Thursday, June 6, 2013

Bass Lake Trail

Bass lake, Minnesota (Jun 4, 2013)

On Tuesday we (Kero and I) went for a hike. The Bass lake trail loops around four lakes (Bass lake proper, Low lake, Dry lake and Little Dry lake) off the Echo trail, just a few miles from Ely. It crosses an forested hilly area, with several scenic overlooks on the lakes. In between the Bass and the Low lake it passes on a narrow land bridge where a beaver created a pool by damming built the river connecting the lakes.

Kero barking at his echo
Near that area there is a nice sandy beach, covered with lichens in between sparse birch trees. That is the place Kero likes most: he jumps in the water of the lake and barks at the waves he makes. Then he hears the echo from his barking and starts howling back to the imaginary dog (or wolf) on the far shore. I have been in that place twice over the years, and Kero never fails to do this routine (see inset photo on the left). The trail is actually two separate loops: in between the Bass and Dry lakes it bifurcates: one option is turning right for an extra 2 miles around the Dry (and Little Dry) lake, the other is to head back to the parking lot. We chose this second option as it passes through the Dry falls, where the river from the Dry lake empties in the Bass lake. More scenic overlooks there. All in all we walked for about 6.5 miles.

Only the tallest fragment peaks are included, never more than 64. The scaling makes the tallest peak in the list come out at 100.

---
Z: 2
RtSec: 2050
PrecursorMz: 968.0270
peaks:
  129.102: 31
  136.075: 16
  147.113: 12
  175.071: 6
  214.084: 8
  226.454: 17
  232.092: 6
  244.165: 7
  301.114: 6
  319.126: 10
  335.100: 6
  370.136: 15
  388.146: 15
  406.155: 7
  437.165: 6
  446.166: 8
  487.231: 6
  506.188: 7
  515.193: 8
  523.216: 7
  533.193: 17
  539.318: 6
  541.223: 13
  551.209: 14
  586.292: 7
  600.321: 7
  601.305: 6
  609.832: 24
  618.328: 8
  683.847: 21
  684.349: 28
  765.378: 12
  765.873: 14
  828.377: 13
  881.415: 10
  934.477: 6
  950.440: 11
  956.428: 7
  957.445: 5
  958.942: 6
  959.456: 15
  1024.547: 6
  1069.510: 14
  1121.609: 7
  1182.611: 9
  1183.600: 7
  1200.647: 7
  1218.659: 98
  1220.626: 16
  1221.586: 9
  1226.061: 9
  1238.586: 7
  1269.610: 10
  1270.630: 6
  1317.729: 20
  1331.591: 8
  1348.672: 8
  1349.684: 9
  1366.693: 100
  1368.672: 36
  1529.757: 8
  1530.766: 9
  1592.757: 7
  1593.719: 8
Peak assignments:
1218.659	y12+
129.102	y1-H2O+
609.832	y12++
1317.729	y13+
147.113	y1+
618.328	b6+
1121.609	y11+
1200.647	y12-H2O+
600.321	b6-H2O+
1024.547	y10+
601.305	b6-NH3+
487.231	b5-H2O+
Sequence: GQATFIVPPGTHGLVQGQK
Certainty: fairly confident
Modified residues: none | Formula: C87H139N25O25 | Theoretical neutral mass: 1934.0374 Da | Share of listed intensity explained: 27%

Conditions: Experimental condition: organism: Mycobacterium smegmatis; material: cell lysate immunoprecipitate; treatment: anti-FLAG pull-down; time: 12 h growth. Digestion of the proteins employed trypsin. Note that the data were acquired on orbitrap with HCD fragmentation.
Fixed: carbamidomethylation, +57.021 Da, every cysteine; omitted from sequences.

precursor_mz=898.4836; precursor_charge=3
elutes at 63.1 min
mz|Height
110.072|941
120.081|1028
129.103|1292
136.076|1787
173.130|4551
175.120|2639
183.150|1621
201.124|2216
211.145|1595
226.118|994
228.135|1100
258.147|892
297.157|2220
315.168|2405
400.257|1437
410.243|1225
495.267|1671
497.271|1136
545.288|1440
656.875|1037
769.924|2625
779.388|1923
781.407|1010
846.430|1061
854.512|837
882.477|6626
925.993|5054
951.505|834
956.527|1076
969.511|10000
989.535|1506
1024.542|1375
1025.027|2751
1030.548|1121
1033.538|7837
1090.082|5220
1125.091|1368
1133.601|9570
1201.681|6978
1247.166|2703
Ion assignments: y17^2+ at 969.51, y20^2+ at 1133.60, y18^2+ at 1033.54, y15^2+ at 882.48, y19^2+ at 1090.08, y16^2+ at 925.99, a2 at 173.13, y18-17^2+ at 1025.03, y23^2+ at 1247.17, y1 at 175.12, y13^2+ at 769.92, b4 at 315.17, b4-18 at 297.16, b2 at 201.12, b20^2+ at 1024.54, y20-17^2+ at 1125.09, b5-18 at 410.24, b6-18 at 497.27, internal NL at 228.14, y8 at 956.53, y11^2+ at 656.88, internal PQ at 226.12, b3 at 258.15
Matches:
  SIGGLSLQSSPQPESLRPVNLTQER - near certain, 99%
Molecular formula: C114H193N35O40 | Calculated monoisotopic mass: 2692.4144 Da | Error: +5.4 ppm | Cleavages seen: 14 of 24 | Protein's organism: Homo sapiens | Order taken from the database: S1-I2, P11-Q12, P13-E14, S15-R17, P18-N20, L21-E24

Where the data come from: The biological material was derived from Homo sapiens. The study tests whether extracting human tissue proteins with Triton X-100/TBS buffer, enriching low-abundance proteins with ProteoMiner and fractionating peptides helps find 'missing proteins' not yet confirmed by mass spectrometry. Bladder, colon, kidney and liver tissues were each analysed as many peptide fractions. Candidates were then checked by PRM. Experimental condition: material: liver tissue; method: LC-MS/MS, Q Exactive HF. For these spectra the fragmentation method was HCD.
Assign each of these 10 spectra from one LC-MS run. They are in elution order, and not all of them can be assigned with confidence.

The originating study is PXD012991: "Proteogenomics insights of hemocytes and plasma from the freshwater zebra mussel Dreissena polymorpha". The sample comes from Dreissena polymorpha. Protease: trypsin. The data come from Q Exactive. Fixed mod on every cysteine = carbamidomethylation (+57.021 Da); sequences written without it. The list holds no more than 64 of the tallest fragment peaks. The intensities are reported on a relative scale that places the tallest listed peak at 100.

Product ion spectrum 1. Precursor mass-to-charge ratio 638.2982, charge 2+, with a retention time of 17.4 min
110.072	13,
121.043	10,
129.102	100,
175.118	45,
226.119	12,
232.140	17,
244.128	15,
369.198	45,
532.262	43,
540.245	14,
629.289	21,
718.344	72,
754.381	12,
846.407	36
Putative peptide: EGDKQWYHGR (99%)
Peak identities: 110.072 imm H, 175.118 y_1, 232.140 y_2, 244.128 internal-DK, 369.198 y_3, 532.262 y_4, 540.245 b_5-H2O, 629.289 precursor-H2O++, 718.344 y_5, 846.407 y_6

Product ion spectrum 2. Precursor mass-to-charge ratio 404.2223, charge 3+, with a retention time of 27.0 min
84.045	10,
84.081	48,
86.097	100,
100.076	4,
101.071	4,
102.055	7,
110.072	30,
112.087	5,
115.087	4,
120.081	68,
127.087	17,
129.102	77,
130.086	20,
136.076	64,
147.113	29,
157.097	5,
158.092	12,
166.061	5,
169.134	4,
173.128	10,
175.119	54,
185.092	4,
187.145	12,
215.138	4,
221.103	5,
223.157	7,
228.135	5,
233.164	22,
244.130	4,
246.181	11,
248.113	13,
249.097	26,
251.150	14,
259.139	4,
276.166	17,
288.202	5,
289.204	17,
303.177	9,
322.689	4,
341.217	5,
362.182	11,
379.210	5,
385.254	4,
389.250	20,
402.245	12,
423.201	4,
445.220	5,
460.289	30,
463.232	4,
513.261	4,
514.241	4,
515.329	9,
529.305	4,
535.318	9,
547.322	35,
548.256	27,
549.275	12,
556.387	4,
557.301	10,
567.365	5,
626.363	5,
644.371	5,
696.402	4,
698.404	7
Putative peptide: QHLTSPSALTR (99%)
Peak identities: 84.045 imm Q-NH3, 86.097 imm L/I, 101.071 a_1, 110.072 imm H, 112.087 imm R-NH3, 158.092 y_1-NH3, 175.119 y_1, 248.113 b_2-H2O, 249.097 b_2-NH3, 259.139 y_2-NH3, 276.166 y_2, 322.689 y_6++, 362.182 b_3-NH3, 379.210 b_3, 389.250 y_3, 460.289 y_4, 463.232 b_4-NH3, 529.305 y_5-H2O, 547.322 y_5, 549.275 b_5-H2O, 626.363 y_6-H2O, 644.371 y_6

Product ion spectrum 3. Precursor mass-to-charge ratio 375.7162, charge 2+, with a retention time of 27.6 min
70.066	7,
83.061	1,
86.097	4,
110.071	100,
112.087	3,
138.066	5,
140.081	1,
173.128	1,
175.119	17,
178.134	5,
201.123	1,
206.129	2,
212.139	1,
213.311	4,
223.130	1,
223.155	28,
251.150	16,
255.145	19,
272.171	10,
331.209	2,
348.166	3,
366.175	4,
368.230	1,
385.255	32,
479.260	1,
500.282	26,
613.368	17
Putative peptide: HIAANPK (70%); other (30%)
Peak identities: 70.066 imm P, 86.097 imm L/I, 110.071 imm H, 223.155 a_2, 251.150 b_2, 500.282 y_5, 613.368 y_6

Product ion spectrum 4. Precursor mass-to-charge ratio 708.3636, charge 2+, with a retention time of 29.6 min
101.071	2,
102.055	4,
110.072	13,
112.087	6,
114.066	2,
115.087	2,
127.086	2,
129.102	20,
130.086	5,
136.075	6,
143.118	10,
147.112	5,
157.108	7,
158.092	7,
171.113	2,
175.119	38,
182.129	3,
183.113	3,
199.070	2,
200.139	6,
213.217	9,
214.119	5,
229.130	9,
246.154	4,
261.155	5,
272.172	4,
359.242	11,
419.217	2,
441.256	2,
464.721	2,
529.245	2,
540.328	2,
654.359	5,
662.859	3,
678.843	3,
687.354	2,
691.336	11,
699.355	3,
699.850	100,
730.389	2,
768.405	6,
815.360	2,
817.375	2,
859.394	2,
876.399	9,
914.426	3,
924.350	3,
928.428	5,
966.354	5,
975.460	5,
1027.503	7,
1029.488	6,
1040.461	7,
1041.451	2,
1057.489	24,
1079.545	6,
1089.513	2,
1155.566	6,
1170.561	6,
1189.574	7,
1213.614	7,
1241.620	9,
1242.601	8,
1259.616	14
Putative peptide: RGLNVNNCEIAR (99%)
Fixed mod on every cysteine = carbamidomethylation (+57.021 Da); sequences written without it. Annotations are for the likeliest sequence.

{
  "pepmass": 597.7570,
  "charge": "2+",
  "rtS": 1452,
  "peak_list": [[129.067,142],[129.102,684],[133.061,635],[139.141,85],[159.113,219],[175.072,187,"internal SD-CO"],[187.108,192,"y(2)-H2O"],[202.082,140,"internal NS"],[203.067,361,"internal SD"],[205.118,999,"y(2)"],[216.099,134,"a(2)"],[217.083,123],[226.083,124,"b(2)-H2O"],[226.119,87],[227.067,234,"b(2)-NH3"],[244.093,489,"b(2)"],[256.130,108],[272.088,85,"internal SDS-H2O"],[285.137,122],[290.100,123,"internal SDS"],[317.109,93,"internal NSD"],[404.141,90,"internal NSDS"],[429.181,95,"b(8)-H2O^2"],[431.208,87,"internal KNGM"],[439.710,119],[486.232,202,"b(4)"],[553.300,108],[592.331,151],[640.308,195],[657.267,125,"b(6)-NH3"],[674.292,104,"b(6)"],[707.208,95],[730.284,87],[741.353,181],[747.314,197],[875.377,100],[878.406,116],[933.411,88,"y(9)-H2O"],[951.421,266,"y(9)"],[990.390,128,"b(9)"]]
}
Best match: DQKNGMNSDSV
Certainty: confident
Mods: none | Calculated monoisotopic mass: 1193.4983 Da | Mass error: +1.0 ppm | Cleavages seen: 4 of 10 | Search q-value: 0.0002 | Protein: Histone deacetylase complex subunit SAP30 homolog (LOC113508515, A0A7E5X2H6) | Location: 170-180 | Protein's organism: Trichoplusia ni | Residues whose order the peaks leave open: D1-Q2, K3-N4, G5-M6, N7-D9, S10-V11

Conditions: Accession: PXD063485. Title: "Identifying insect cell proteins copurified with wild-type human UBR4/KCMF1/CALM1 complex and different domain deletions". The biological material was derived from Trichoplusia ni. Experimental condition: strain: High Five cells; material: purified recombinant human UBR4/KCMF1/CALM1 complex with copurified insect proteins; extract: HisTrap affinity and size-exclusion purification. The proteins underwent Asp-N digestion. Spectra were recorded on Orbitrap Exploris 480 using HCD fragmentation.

The nice part of this area is that, while protected as part of the Superior National Forest, it still allows dogs on trails. This is not true for the trails manages by the National Park Service, where not even leashed dogs are allowed (they can only be walked where cars can go, e.g. Parking lots or the road side, no more than 100 ft from the car). While I understand the reasons for this policy (yes even dogs on leash are noisy and can be disruptive for the wildlife) I am pretty sure the National Parks could easily set aside short trails (just a few miles) along the main roads, in the most touristic area, where dogs can be walked on leash. I don't see why in those areas a dog on leash would be more disruptive than a busload of tourists.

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